Johannes Brahms is responsible for some of greatest compositions in Western music. With one foot in the past and another in the future, Brahms revolutionised musical compositional by combining two of the most successful styles in Western music: Classicism and Romanticism. Brahms found immense personal freedom within Classical structure, and used that structure to house highly cathartic and crippling emotion in the guise of tonal and rhythmic complexity. Adding to the chimes of Watson, Schauffler, and Smith, Robert Pascall adds, “It is possible to view his [Brahms’s] music as an integration of the Haydn-Beethoven tradition of dynamic argument and dramatic power with the Mozart-Schubert tradition of relaxed lyricism and serene beauty.” Pascall continues, “chamber music was also a vehicle of autobiography for Brahms. Some of the musical material in this intimate genre flowed, suitably enough, from his circle of intimates.”21 While we cannot rejoice in the circumstances surrounding the composition of the Cminor piano quartet, Op. 60, we can certainly appreciate the calibre of musical composition that came from such an intimate and extremely dire time in Brahms’s life. It is true- without a doubtthat Haydn, Mozart, and Beethoven revolutionised chamber music and made it into a heightened form of art music. The beautiful and unique reality is that Brahms had no intention of “bettering” the art form. He simply used the genre to express- to vent, even- what could have never been said, or acted upon. Werther in Goethe’s narrative did indeed kill himself. That was not Brahms’s fate and, even if it was, and the futility of it would be proven by the longevity of life in his musical compositions.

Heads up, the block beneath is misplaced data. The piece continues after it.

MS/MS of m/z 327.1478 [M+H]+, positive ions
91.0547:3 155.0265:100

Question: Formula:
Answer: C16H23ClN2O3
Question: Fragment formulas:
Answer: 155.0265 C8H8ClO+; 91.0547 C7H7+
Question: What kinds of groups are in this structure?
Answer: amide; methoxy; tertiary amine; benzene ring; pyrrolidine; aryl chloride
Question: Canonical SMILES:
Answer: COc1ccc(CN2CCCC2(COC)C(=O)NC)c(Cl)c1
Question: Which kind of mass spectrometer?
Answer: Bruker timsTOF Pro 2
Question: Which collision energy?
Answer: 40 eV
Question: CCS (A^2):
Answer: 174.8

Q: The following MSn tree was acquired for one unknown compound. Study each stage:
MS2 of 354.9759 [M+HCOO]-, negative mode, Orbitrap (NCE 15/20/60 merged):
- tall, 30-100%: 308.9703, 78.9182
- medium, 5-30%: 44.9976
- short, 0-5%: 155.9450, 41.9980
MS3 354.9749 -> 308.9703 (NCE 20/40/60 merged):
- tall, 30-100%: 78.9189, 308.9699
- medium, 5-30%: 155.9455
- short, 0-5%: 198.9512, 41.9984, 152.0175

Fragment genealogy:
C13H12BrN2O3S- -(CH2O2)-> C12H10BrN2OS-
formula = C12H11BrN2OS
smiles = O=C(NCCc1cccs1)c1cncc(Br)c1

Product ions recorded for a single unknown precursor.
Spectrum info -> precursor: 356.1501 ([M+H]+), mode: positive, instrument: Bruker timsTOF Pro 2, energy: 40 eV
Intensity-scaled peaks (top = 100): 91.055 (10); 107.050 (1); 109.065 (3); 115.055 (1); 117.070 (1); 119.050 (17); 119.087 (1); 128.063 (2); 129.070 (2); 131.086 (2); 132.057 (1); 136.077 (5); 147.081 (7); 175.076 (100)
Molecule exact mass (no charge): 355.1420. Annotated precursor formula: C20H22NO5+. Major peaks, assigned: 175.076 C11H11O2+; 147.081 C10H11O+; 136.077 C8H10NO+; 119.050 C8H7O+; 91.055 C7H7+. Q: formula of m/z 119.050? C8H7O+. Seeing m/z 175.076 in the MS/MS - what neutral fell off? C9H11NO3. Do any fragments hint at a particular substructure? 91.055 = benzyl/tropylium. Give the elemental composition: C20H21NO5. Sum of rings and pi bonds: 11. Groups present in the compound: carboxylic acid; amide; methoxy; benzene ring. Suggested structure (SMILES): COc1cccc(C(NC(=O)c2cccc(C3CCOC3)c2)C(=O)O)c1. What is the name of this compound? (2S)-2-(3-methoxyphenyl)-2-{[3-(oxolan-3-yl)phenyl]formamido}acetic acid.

21 Robert Pascall, “Ruminations on Brahms’s Chamber Music,” The Musical Times, vol. 116 (1975), 697.


Bibliography Frisch, Walter. S.v. “Johannes Brahms: Chamber Music.” Grove Music Online. (accessed December 5, 2015). Gál, Hans. Johannes Brahms: His Work and Personality. New York: Wiedenfeld & Nicholson, 1963. Kalbeck, Max. Johannes Brahms. Berlin: Deutsche Brahms-Gesellschaft, 1913-1922. Keller, James M. Chamber Music: A Listener’s Guide. Oxford: Oxford University Press, 2011. Pascall, Robert. “The Ruminations on Brahms’s Chamber Music.” The Musical Times, vol. 116 (1975): 697. Schumann, Eugenie. The Schumanns and Johannes Brahms: The Memoirs of Eugenie Schumann. Lawrence: Music Book Society, 1927. Smith, Peter H. Expressive Forms in Brahms’s Instrumental Music: Structure and Meaning in His Werther Quartet. Bloomington: Indiana University Press, 2005. Tovey, Donald Francis. Essays in Musical Analysis: Chamber Music. New York: Oxford University Press, 1989. Watston, Sara Ruth. “The Romantic Brahms.” The American Scholar 1, vol. 14 (1947-48): 69. Webster, James. “Schubert’s Sonata Form and Brahms’s First Maturity.” 19th century music 2 (1979): 3.


Brahms's Werther Quartet and the Art of Chamber Music